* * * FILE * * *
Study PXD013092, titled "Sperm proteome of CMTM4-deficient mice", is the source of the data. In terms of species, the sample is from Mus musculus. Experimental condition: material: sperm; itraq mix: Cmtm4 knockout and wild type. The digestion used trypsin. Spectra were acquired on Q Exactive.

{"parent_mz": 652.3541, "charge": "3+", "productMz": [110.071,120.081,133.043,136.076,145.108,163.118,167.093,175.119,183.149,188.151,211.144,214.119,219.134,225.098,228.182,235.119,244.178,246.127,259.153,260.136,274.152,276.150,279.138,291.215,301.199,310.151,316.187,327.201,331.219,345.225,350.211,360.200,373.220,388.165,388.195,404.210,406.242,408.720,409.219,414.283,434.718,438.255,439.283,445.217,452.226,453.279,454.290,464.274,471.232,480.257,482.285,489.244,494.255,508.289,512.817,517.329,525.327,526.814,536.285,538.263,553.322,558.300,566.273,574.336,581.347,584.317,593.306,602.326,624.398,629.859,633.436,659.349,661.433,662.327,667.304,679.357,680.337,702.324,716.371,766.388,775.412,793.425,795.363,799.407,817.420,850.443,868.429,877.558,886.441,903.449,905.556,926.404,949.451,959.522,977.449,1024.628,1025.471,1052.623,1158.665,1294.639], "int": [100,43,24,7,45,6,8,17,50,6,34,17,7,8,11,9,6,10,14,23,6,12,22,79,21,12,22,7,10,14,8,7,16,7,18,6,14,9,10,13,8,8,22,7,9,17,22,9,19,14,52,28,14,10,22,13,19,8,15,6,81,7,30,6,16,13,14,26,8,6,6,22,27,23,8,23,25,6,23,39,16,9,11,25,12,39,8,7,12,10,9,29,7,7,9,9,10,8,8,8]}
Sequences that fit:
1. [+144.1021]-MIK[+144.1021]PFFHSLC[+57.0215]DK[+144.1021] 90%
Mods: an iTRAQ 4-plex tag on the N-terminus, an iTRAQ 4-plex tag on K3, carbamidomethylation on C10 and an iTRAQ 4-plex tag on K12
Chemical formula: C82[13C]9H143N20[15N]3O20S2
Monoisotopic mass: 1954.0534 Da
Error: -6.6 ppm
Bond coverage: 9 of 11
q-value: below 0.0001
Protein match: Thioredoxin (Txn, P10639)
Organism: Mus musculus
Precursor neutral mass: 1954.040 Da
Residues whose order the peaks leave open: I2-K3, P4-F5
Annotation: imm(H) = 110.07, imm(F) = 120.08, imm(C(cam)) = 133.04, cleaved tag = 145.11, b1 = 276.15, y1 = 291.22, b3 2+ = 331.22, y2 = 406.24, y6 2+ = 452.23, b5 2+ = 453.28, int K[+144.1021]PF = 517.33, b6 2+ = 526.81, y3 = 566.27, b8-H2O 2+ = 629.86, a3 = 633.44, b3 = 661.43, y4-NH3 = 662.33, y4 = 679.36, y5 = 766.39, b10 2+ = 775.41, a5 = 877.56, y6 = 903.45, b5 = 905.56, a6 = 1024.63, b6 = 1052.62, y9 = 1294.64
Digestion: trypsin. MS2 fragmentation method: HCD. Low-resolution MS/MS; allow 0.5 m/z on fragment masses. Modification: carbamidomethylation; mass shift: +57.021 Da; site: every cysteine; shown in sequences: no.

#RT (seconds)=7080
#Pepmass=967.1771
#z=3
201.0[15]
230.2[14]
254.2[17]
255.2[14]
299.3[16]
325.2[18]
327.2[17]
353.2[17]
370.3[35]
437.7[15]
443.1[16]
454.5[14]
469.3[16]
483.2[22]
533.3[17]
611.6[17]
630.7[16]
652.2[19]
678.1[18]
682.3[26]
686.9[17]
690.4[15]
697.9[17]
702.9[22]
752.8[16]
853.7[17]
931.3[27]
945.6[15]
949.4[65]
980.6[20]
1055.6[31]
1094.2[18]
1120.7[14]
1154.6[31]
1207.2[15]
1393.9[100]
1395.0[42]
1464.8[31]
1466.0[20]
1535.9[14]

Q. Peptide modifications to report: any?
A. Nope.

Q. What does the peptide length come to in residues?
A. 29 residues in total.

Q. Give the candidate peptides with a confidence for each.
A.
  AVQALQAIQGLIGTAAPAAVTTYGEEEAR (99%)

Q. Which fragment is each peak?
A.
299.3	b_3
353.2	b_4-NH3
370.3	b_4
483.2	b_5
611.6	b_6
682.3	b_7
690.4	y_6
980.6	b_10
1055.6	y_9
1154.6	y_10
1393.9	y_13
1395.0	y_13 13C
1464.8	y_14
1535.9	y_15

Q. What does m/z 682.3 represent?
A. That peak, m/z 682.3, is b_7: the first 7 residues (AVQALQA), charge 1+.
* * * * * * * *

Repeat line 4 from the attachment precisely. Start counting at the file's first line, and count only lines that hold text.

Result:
1. [+144.1021]-MIK[+144.1021]PFFHSLC[+57.0215]DK[+144.1021] 90%